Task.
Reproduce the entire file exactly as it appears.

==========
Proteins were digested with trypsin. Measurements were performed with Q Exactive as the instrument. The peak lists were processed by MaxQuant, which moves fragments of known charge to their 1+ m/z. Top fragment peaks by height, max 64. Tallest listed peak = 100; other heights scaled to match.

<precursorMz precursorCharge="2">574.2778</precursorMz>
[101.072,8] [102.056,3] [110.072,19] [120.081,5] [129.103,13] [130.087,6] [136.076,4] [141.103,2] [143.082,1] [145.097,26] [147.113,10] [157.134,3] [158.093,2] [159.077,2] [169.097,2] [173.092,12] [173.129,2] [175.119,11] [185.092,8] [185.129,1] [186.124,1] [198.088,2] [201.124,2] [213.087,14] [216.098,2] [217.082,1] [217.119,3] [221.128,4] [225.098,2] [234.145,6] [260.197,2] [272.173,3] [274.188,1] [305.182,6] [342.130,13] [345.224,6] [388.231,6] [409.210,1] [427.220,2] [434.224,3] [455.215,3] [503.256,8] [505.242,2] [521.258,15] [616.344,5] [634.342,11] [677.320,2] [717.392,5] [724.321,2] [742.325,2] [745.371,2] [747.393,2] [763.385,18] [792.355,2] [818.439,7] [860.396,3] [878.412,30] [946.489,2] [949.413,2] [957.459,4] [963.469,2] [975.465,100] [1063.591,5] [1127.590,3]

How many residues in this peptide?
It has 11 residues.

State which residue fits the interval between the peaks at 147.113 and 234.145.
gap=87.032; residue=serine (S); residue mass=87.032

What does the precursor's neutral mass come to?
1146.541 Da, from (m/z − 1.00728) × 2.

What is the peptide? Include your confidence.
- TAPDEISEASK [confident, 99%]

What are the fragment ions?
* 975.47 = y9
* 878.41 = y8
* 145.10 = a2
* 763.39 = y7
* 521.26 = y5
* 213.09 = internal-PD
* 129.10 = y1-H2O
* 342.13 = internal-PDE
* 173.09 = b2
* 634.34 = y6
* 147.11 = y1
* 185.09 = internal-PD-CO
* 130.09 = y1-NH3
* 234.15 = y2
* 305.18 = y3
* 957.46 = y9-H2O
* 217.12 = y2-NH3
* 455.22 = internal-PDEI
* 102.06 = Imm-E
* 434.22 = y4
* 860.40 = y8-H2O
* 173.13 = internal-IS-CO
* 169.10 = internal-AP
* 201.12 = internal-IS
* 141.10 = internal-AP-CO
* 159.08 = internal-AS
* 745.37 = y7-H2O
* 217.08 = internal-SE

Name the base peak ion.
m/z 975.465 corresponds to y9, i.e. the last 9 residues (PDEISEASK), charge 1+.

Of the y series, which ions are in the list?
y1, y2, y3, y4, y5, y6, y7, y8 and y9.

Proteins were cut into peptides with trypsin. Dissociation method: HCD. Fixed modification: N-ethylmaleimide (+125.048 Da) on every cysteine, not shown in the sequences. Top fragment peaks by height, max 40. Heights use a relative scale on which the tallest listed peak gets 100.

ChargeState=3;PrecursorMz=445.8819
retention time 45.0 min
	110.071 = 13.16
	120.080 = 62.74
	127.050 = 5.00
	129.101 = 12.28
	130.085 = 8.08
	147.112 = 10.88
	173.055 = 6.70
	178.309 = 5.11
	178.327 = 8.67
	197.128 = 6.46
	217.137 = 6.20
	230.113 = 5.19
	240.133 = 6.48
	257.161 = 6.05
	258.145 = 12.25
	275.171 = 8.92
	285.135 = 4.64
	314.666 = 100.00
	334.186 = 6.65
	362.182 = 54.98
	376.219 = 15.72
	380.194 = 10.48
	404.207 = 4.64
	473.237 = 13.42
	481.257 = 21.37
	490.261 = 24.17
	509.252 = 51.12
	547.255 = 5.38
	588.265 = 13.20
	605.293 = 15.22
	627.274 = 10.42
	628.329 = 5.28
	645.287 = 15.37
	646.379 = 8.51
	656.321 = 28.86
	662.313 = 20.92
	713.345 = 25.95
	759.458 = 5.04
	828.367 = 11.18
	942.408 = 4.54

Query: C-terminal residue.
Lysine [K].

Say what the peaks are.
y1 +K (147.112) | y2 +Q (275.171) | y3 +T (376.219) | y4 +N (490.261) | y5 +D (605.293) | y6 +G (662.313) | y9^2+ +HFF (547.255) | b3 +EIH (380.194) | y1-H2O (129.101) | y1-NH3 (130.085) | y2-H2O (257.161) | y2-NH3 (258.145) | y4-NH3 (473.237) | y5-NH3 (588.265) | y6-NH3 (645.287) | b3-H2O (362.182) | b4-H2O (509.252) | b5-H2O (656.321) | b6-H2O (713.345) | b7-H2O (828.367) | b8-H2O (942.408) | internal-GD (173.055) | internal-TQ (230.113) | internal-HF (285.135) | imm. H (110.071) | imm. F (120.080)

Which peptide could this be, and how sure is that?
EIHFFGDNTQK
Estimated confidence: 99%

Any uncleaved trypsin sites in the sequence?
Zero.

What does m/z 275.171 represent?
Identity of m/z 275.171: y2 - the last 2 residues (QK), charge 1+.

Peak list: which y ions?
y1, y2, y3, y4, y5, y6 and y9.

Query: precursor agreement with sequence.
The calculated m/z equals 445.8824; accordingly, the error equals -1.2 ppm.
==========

Proteins were digested with trypsin. Measurements were performed with Q Exactive as the instrument. The peak lists were processed by MaxQuant, which moves fragments of known charge to their 1+ m/z. Top fragment peaks by height, max 64. Tallest listed peak = 100; other heights scaled to match.

<precursorMz precursorCharge="2">574.2778</precursorMz>
[101.072,8] [102.056,3] [110.072,19] [120.081,5] [129.103,13] [130.087,6] [136.076,4] [141.103,2] [143.082,1] [145.097,26] [147.113,10] [157.134,3] [158.093,2] [159.077,2] [169.097,2] [173.092,12] [173.129,2] [175.119,11] [185.092,8] [185.129,1] [186.124,1] [198.088,2] [201.124,2] [213.087,14] [216.098,2] [217.082,1] [217.119,3] [221.128,4] [225.098,2] [234.145,6] [260.197,2] [272.173,3] [274.188,1] [305.182,6] [342.130,13] [345.224,6] [388.231,6] [409.210,1] [427.220,2] [434.224,3] [455.215,3] [503.256,8] [505.242,2] [521.258,15] [616.344,5] [634.342,11] [677.320,2] [717.392,5] [724.321,2] [742.325,2] [745.371,2] [747.393,2] [763.385,18] [792.355,2] [818.439,7] [860.396,3] [878.412,30] [946.489,2] [949.413,2] [957.459,4] [963.469,2] [975.465,100] [1063.591,5] [1127.590,3]

How many residues in this peptide?
It has 11 residues.

State which residue fits the interval between the peaks at 147.113 and 234.145.
gap=87.032; residue=serine (S); residue mass=87.032

What does the precursor's neutral mass come to?
1146.541 Da, from (m/z − 1.00728) × 2.

What is the peptide? Include your confidence.
- TAPDEISEASK [confident, 99%]

What are the fragment ions?
* 975.47 = y9
* 878.41 = y8
* 145.10 = a2
* 763.39 = y7
* 521.26 = y5
* 213.09 = internal-PD
* 129.10 = y1-H2O
* 342.13 = internal-PDE
* 173.09 = b2
* 634.34 = y6
* 147.11 = y1
* 185.09 = internal-PD-CO
* 130.09 = y1-NH3
* 234.15 = y2
* 305.18 = y3
* 957.46 = y9-H2O
* 217.12 = y2-NH3
* 455.22 = internal-PDEI
* 102.06 = Imm-E
* 434.22 = y4
* 860.40 = y8-H2O
* 173.13 = internal-IS-CO
* 169.10 = internal-AP
* 201.12 = internal-IS
* 141.10 = internal-AP-CO
* 159.08 = internal-AS
* 745.37 = y7-H2O
* 217.08 = internal-SE

Name the base peak ion.
m/z 975.465 corresponds to y9, i.e. the last 9 residues (PDEISEASK), charge 1+.

Of the y series, which ions are in the list?
y1, y2, y3, y4, y5, y6, y7, y8 and y9.

Proteins were cut into peptides with trypsin. Dissociation method: HCD. Fixed modification: N-ethylmaleimide (+125.048 Da) on every cysteine, not shown in the sequences. Top fragment peaks by height, max 40. Heights use a relative scale on which the tallest listed peak gets 100.

ChargeState=3;PrecursorMz=445.8819
retention time 45.0 min
	110.071 = 13.16
	120.080 = 62.74
	127.050 = 5.00
	129.101 = 12.28
	130.085 = 8.08
	147.112 = 10.88
	173.055 = 6.70
	178.309 = 5.11
	178.327 = 8.67
	197.128 = 6.46
	217.137 = 6.20
	230.113 = 5.19
	240.133 = 6.48
	257.161 = 6.05
	258.145 = 12.25
	275.171 = 8.92
	285.135 = 4.64
	314.666 = 100.00
	334.186 = 6.65
	362.182 = 54.98
	376.219 = 15.72
	380.194 = 10.48
	404.207 = 4.64
	473.237 = 13.42
	481.257 = 21.37
	490.261 = 24.17
	509.252 = 51.12
	547.255 = 5.38
	588.265 = 13.20
	605.293 = 15.22
	627.274 = 10.42
	628.329 = 5.28
	645.287 = 15.37
	646.379 = 8.51
	656.321 = 28.86
	662.313 = 20.92
	713.345 = 25.95
	759.458 = 5.04
	828.367 = 11.18
	942.408 = 4.54

Query: C-terminal residue.
Lysine [K].

Say what the peaks are.
y1 +K (147.112) | y2 +Q (275.171) | y3 +T (376.219) | y4 +N (490.261) | y5 +D (605.293) | y6 +G (662.313) | y9^2+ +HFF (547.255) | b3 +EIH (380.194) | y1-H2O (129.101) | y1-NH3 (130.085) | y2-H2O (257.161) | y2-NH3 (258.145) | y4-NH3 (473.237) | y5-NH3 (588.265) | y6-NH3 (645.287) | b3-H2O (362.182) | b4-H2O (509.252) | b5-H2O (656.321) | b6-H2O (713.345) | b7-H2O (828.367) | b8-H2O (942.408) | internal-GD (173.055) | internal-TQ (230.113) | internal-HF (285.135) | imm. H (110.071) | imm. F (120.080)

Which peptide could this be, and how sure is that?
EIHFFGDNTQK
Estimated confidence: 99%

Any uncleaved trypsin sites in the sequence?
Zero.

What does m/z 275.171 represent?
Identity of m/z 275.171: y2 - the last 2 residues (QK), charge 1+.

Peak list: which y ions?
y1, y2, y3, y4, y5, y6 and y9.

Query: precursor agreement with sequence.
The calculated m/z equals 445.8824; accordingly, the error equals -1.2 ppm.